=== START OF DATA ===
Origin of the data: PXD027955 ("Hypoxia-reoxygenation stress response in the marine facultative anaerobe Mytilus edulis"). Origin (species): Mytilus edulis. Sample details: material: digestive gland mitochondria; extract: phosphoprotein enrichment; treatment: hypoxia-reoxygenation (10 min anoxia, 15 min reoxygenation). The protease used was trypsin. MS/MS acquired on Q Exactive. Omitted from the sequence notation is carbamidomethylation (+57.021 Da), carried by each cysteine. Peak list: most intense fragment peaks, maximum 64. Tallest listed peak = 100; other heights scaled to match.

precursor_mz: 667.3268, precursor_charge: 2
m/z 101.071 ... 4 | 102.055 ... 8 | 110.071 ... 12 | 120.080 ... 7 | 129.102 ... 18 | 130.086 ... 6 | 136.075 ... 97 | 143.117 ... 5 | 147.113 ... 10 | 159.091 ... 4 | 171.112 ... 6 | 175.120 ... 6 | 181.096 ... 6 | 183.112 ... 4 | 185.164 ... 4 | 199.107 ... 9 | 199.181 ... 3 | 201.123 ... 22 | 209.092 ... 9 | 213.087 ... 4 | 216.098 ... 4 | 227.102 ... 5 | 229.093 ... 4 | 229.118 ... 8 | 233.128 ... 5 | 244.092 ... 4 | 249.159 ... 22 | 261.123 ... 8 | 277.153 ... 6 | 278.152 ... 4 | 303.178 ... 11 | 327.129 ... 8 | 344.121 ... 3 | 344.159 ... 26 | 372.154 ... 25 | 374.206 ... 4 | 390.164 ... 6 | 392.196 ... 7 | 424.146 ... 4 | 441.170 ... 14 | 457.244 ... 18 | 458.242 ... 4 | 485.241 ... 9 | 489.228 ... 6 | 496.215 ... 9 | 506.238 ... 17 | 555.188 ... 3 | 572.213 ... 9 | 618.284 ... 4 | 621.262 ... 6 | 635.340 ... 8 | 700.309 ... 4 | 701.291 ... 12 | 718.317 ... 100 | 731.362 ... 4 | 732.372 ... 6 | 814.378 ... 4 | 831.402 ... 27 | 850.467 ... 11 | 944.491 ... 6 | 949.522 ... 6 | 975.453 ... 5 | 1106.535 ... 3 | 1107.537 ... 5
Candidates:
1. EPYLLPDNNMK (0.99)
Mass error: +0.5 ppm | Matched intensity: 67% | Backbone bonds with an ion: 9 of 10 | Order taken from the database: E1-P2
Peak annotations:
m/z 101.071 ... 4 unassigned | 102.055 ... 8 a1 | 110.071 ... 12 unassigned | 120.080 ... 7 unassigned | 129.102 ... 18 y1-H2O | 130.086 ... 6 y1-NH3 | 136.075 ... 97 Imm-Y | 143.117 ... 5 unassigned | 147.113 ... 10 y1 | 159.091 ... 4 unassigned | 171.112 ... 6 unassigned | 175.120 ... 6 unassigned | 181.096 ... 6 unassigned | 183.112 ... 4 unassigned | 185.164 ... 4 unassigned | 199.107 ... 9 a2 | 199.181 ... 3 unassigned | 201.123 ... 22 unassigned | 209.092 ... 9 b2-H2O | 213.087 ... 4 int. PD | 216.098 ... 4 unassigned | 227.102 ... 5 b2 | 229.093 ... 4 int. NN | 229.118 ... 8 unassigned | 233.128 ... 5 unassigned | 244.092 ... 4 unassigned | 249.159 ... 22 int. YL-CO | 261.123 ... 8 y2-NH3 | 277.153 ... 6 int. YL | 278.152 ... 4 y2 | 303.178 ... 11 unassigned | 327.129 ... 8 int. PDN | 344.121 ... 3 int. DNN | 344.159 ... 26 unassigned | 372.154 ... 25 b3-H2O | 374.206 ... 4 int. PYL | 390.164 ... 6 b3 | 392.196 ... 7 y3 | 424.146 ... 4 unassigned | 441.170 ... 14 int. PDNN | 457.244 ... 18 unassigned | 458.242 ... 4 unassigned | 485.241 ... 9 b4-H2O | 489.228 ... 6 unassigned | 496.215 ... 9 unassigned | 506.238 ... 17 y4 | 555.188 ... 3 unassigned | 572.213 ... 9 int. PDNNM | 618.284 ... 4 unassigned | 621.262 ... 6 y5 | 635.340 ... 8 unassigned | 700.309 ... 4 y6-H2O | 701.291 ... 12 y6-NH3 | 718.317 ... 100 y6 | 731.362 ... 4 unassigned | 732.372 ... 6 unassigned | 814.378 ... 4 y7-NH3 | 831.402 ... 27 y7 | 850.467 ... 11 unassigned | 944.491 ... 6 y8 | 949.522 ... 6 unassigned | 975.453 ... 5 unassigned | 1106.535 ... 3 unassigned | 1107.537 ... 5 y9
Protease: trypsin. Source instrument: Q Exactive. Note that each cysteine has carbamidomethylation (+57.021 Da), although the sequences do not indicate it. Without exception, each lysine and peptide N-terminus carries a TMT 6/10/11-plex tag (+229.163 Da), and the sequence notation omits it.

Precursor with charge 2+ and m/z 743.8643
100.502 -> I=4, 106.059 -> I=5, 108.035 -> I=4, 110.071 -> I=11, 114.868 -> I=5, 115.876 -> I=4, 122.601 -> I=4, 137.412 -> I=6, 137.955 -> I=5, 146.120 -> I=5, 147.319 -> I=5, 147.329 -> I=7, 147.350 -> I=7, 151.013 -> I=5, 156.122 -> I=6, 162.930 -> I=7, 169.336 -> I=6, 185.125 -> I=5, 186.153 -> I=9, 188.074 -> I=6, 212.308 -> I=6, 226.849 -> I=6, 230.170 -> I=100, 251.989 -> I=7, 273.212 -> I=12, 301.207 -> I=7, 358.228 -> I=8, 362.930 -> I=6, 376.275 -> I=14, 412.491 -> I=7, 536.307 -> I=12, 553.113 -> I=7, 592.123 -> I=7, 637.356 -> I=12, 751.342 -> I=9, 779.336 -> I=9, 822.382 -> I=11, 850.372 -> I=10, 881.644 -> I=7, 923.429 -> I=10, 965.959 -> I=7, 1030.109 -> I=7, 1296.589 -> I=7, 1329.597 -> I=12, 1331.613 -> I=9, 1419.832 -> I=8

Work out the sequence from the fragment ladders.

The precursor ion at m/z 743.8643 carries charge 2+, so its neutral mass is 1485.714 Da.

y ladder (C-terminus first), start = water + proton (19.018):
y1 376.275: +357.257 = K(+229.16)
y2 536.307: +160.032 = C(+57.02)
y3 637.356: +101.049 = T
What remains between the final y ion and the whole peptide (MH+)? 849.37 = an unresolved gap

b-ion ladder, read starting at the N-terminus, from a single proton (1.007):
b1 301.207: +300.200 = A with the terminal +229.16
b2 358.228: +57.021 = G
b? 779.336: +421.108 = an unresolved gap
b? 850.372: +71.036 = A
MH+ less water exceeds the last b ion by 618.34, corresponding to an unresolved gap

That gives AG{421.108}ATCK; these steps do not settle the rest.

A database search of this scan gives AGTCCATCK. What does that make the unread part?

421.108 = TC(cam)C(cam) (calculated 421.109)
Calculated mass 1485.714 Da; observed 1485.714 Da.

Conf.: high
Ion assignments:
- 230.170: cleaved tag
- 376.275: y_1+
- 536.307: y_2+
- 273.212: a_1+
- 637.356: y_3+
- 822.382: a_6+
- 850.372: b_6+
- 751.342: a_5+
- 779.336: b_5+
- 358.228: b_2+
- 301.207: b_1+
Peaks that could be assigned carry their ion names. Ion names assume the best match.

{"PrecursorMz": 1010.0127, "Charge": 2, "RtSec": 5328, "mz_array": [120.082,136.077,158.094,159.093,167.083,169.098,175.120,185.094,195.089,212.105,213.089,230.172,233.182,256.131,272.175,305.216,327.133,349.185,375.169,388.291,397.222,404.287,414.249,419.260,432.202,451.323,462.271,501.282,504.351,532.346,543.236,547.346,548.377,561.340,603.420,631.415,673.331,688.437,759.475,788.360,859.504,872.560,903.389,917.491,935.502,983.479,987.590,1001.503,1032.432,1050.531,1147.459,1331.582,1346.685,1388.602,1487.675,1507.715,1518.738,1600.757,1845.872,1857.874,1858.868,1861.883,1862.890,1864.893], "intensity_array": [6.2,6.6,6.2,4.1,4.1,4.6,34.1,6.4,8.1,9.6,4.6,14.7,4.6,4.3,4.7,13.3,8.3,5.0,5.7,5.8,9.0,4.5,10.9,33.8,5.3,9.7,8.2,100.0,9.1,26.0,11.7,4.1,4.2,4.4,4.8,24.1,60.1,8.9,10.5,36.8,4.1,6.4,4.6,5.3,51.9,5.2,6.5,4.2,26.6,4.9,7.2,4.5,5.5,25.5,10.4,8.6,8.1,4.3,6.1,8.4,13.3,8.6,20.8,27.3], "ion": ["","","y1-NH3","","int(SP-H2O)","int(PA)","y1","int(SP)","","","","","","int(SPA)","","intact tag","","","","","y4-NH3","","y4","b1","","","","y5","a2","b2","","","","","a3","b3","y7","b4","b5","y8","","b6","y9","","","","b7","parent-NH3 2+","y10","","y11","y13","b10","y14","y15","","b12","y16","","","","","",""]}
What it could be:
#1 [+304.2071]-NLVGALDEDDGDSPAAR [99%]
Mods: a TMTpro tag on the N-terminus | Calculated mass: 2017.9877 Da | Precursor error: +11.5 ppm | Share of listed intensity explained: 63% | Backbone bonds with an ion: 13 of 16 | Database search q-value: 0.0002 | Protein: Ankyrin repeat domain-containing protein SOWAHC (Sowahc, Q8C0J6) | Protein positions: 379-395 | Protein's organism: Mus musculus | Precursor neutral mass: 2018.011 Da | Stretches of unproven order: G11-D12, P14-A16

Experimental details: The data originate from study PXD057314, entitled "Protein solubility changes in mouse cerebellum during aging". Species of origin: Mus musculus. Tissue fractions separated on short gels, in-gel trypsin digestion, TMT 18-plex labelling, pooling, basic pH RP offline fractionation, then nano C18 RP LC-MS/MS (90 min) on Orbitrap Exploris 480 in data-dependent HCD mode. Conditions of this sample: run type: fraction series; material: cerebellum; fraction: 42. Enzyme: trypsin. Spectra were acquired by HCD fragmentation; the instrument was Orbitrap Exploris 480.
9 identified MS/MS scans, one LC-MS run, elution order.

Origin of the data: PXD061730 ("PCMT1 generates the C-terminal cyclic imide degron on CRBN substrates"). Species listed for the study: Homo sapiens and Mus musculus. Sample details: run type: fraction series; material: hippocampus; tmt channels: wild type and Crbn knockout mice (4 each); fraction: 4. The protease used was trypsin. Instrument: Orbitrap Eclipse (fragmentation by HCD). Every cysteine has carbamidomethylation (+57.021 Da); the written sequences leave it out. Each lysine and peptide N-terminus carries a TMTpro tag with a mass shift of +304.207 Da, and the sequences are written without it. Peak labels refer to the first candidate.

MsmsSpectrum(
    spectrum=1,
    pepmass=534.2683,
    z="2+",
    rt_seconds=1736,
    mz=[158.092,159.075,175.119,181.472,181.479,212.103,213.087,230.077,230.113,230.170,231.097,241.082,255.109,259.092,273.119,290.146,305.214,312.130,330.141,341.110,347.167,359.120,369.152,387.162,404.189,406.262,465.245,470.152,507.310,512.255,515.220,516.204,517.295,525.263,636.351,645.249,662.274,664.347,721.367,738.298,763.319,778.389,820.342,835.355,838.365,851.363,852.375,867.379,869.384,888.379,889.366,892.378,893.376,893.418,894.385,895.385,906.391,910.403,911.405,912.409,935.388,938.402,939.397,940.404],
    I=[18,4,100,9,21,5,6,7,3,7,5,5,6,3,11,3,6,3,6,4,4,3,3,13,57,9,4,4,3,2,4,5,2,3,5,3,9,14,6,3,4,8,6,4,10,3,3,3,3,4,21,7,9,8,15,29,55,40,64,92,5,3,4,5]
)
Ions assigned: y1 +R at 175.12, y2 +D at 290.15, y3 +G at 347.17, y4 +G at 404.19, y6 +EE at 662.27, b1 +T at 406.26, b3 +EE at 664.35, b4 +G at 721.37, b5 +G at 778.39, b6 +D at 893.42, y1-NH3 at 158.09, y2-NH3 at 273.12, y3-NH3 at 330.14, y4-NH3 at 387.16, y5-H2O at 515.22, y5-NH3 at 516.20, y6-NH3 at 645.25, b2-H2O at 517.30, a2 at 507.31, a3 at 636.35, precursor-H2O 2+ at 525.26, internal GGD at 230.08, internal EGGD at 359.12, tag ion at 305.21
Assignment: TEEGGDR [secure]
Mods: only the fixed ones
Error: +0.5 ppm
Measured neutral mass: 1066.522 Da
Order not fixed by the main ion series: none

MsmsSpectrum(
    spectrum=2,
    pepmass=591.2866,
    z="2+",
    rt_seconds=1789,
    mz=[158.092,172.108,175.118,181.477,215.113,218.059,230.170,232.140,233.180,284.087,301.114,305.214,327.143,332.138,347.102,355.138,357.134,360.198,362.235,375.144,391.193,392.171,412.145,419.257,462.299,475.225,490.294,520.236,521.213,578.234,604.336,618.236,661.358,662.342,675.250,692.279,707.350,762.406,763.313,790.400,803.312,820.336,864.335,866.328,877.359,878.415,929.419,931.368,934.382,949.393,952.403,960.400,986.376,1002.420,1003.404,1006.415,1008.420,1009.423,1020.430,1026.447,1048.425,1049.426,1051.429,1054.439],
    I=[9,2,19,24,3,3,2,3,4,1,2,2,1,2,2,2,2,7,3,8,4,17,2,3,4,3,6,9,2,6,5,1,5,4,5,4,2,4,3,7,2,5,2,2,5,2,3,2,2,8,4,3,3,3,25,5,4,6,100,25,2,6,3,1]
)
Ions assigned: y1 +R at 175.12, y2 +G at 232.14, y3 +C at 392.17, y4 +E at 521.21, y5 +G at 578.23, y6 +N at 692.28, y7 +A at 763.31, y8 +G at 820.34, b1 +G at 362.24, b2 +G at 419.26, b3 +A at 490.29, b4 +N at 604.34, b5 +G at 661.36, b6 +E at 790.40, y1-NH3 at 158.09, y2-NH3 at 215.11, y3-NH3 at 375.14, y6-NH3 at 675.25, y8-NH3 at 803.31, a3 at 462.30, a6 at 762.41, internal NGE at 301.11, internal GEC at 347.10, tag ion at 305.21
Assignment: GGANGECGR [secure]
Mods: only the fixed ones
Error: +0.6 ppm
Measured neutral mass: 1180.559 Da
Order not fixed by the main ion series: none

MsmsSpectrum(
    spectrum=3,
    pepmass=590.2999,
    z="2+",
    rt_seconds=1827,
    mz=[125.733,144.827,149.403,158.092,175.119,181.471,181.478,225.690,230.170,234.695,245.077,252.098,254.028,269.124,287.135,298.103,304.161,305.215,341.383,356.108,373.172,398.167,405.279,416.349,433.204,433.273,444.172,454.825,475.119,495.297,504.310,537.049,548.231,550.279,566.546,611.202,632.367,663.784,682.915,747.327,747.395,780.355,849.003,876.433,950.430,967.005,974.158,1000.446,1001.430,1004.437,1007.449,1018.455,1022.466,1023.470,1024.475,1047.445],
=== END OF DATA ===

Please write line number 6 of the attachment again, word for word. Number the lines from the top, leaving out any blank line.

Mass error: +0.5 ppm | Matched intensity: 67% | Backbone bonds with an ion: 9 of 10 | Order taken from the database: E1-P2